MANUPULATION OF MEIOTIC RECOMBINATION FOR CROP IMPROVEMENT

The dependence of plant crop breeding on meiotic crossover frequency and crossover distribution can delay breeding time and restrict both combination and genetic mapping of desirable traits. To accelerate crop breeding and unlock genetic diversity, we can use the CRISPR system as a precise genome editing tool to manipulate the genomes of higher eukaryotes and control of meiotic recombination (Doudna and Charpentier, 2014; Hsu et al., 2014; Kim, 2016; Puchta, 2017). CRISPR approaches represent DNA-free gene editing tools that can be applied directly to the genomes of elite crop cultivars to implement genetic variations that are known to contribute to desirable traits, such as productivity and herbicide resistance (Kim, 2016; Puchta, 2017; Soyk et al., 2017; Wolter and Puchta, 2017; Yin et al., 2017). In addition, CRISPR or RNAi systems can be used to mutate or knock-down the genes encoding anti-crossover and epigenetic factors simultaneously, which may lead to an increase in crossover frequency in both euchromatin and heterochromatin (Tables 1 and 2; Fig. 2B). The DNA mismatch repair protein MSH2 represents an additional target for disruption using these systems, as mutation of the MSH2 gene attenuates heterozygosity-mediated crossover suppression and results in a 40% increase in crossover rate (Emmanuel et al., 2006). Finally, CRISPR based tools can be further modified with either meiotic specific expression, or fusion with a meiotic protein as an effector, to induce meiotic recombination at a specific target site and potentially increase genetic and epigenetic variations of favorable traits that involve linked alleles such as clustered plant immunity genes (Deng et al., 2017).

CONCLUSION

Meiotic recombination has a profound effect on genetic diversity, which is crucial for both the adaption of plants to their environment and the improvement of crop traits of agricultural value. CRISPR tools can now be used to precisely edit the genomes of elite cultivars. However, the natural variation in the wild relatives of crop plants, landraces, and diverse cultivars also provide a valuable resource for crop improvement, as does genetic variation by chemical and radiation-driven mutagenesis. The discovery of anti-crossover and epigenetic factor genes that affect meiotic crossover in Arabidopsis will add new branches to crop breeding programs that aim to create new combinations of favorable traits and unlock unexplored genetic diversity. To further understand the mechanism of crossover formation in plants, the meiotic factors that control DSB formation and act in the ZMM pathway that limits crossovers must be elucidated. In addition to the first plant SPO11-1 oligonucleotide maps, genomic profiling of meiotic proteins will provide insights into how meiotic recombination is controlled, and how it can be induced at specific sites in plant genomes.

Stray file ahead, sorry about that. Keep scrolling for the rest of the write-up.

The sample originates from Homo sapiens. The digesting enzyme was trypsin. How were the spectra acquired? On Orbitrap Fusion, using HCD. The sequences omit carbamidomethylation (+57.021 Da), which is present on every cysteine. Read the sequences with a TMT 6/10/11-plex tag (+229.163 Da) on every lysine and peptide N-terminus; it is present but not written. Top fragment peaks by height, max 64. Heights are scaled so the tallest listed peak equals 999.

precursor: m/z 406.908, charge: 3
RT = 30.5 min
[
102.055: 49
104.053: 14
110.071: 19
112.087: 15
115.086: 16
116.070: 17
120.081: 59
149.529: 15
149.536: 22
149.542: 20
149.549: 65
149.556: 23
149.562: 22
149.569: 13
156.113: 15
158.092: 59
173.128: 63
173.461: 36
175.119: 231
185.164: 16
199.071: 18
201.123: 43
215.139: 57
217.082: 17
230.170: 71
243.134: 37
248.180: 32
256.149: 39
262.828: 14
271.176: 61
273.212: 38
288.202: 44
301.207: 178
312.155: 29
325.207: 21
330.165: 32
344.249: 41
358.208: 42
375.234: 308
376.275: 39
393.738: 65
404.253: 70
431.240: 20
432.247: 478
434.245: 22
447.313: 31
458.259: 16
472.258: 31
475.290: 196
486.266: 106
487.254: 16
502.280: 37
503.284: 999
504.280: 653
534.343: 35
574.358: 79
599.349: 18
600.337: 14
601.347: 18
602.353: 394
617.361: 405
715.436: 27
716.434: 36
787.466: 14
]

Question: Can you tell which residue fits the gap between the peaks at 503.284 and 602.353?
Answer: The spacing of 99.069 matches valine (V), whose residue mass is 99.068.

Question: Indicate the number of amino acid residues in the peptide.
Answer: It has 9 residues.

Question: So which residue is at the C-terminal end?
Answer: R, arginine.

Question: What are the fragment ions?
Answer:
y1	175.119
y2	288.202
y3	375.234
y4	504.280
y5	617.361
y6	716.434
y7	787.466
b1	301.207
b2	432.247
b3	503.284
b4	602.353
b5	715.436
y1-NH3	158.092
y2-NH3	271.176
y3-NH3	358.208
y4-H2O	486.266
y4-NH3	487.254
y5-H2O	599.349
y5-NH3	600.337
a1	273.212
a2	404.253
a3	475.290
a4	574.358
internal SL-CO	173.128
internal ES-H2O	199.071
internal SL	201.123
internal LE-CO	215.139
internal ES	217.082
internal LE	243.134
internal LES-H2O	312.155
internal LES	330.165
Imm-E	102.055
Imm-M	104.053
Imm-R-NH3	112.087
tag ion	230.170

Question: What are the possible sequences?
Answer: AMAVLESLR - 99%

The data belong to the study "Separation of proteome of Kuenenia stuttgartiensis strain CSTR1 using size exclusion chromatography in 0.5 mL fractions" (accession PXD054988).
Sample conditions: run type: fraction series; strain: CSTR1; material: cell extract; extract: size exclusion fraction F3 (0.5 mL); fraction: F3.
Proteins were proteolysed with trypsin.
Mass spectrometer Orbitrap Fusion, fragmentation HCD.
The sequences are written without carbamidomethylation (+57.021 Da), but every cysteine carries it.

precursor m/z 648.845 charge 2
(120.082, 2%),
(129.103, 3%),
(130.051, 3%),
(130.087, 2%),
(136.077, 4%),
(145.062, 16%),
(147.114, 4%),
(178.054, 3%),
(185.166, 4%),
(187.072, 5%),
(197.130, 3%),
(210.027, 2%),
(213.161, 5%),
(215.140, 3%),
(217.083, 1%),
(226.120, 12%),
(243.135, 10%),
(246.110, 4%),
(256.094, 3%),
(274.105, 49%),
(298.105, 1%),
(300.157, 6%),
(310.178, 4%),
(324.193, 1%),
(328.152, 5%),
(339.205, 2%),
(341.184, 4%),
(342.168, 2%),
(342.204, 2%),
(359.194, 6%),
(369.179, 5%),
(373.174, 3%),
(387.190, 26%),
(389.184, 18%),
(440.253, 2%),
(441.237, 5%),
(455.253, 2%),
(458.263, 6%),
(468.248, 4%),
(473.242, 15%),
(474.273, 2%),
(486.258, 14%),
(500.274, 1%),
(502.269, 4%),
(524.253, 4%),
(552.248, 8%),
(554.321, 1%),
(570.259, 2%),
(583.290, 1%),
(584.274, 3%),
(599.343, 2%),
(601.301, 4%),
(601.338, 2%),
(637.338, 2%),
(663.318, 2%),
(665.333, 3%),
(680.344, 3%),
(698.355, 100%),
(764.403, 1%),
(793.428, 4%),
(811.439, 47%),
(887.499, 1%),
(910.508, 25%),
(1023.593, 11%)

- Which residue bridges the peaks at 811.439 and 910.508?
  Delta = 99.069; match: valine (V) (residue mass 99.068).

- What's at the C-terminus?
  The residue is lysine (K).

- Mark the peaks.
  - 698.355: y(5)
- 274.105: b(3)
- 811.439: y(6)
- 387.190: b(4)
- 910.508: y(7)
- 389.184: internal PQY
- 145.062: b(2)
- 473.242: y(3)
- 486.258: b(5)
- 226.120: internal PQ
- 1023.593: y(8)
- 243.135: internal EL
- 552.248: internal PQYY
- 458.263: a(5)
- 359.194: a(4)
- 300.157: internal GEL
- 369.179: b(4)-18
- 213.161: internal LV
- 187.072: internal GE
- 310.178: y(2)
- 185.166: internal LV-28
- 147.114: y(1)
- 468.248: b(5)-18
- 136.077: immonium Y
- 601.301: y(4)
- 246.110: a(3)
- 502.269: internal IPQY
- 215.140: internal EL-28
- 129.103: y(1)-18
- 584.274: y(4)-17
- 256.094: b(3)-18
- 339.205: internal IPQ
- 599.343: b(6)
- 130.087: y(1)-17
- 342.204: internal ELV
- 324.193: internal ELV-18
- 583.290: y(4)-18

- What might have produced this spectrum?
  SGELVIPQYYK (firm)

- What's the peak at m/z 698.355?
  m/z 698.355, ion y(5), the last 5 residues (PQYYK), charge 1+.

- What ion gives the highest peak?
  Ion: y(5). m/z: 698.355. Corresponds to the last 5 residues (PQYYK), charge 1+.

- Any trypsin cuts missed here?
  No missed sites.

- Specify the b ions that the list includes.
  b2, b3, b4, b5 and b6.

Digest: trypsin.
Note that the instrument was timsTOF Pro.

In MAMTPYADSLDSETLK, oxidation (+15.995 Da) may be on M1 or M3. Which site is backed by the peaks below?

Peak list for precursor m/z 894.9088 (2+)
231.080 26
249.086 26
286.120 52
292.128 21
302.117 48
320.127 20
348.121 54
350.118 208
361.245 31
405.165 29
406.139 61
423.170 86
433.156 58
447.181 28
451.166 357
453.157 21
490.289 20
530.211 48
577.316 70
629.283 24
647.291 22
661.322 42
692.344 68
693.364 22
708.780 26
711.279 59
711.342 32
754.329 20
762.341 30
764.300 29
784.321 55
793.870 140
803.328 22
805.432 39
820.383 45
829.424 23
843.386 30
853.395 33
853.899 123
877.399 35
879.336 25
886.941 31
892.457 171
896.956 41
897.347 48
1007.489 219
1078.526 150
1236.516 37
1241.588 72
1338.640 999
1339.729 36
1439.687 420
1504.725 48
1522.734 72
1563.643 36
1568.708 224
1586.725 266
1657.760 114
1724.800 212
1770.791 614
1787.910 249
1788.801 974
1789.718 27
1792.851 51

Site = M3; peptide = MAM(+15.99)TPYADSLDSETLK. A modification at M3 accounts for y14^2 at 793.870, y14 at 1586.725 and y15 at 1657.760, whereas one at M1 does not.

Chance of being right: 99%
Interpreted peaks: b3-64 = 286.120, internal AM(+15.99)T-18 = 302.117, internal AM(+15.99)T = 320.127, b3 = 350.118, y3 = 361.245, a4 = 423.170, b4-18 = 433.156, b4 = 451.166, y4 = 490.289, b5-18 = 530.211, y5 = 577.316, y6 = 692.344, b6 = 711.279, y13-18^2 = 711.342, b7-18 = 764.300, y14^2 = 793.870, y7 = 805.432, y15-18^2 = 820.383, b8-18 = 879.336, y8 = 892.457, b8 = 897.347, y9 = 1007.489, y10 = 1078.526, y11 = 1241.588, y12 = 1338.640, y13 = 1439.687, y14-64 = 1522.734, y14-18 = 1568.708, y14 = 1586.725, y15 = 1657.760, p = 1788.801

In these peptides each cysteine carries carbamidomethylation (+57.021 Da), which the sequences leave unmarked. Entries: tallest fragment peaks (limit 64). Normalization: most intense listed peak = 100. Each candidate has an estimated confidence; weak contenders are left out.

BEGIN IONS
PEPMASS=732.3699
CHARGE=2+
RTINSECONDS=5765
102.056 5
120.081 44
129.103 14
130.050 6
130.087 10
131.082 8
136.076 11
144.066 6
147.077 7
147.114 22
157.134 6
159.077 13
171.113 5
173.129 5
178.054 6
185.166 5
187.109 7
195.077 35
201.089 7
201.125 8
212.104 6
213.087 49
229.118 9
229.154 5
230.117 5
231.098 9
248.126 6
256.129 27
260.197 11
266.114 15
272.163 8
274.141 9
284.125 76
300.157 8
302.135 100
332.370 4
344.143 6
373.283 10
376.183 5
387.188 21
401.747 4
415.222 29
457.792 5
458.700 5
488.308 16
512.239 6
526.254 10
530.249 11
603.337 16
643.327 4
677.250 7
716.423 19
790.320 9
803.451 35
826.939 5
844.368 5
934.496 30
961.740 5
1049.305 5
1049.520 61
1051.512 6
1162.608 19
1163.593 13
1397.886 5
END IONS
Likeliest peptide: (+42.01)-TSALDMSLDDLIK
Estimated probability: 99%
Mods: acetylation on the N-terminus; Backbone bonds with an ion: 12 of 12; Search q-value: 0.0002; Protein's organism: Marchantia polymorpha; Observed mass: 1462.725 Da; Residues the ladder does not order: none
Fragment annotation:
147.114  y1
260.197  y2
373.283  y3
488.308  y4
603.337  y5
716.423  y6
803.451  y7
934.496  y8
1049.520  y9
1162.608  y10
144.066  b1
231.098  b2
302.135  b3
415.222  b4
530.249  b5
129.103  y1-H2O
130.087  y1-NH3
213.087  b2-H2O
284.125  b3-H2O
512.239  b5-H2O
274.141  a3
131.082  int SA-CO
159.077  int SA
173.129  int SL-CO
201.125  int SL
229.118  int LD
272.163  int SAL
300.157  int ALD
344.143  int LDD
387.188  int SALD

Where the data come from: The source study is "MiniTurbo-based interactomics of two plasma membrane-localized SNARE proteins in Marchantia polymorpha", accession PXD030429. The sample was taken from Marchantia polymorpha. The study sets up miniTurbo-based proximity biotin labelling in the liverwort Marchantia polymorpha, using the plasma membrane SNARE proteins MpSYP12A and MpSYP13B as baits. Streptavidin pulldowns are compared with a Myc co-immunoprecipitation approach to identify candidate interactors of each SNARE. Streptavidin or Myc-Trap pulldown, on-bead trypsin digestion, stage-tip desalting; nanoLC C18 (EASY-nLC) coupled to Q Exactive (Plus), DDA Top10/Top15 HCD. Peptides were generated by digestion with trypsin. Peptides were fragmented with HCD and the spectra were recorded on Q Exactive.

FIGURES
Fig. 1. (A) Production of the SPO11-1 protein-DNA oligonucleotide complex during meiotic DSB formation. (B) Landscapes of SPO11-1-oligonucletides (oligos) and crossovers along Arabidopsis chromosome 1. (C) Representative snap shots for meiotic DSBs, nucleosome occupancy, and H3K4m3 levels, in the chromosomal arm and centromeric region of Arabidopsis chromosome 1. A DNA transposon, Helitron (AT1TE29920) located at a gene promoter displays high DSB levels and low nucleosome occupancy (left image), while centromeric transposons (AT1TE51615, AT1TE51645, Gypsy retrotransposon) display low levels of DSBs (right image).
Fig. 2. (A) Limitation of crossover number in the Arabidopsis genome. During Arabidopsis male meiosis, an average of 250 meiotic DSBs and 11 crossovers occur throughout the genome. (B) A strategy for plant breeding programs to increase crossovers in both euchromatin and heterochromatin of hybrid lines by genetic and epigenetic disruptions. Enhancing the number of crossovers in the genome helps accelerate genetic mapping of desirable traits and generation of new varieties.
TABLES

Table 1

Arabidopsis genes involved in meiotic crossover frequency and location

Complex/PathwayGeneAT numberzmm supIncreased fold CO rate in mutant or transgeneReference
Inbred contextHybrid context
FANCM helicaseFANCMAT1G35530yes31Crismani et al., 2012; Fernandes et al., 2017b
MHF1AT5G50930yes1.5–2n.dGirard et al., 2014
MHF2AT1G78790yes1.5–2n.dGirard et al., 2014

RTR complexRECQ4AAT1G10930yes65Fernandes et al., 2017b
RECQ4BAT1G60930



TOP3aAT5G63920yes3n.dSéguéla-Arnaud et al., 2015
RMI1AT5G63540yes3n.dSéguéla-Arnaud et al., 2017

FIGL1 helicaseFIGL1AT3G27120yes22Girard et al., 2015
FLIPAT1G04650yes1.2n.dFernandes et al., 2017a

Class I CO pathwayHEI10AT1G53490no22Serra et al., 2017; Ziolkowski et al., 2017

non-CG methylationCMT3AT1G69770no**Underwood et al., 2017b

H3K9me2SUVH4AT5G13960no*n.d.Underwood et al., 2017b
SUVH5AT2G35160no


SUVH6AT2G22740no



Anti-crossoverMSH2AT3G18524non.d1.4Emmanuel et al., 2006

n.d. indicates that crossover rate is not determined.

Star (*) indicates that crossover frequency is increased in pericentromeric regions.


Table 2

Crop plant orthologous genes to Arabidopsis FIGL1, RECQ4 and CMT3 genes

Arabidopsis genePlant speciesLocus
FIGL1RiceLOC9271031
WheatAK331006
MaizeLOC100193153
TomatoLOC101262887
SoybeanLOC100789161, LOC100776024

RECQ4ARACQ4BRiceLOC_Os11g48090(A), LOC_Os04g35420(B)
WheatAK334643
MaizeLOC100274706
TomatoLOC101260976
SoybeanLOC100800006, LOC100817867

CMT3RiceOsCMT3a(LOC_Os10g01570), OsCMT3b(LOC_Os03g12570)
WheatAK332918
MaizeZmet2(GQ923937)
TomatoLOC101265056, LOC101267211
SoybeanLOC100799480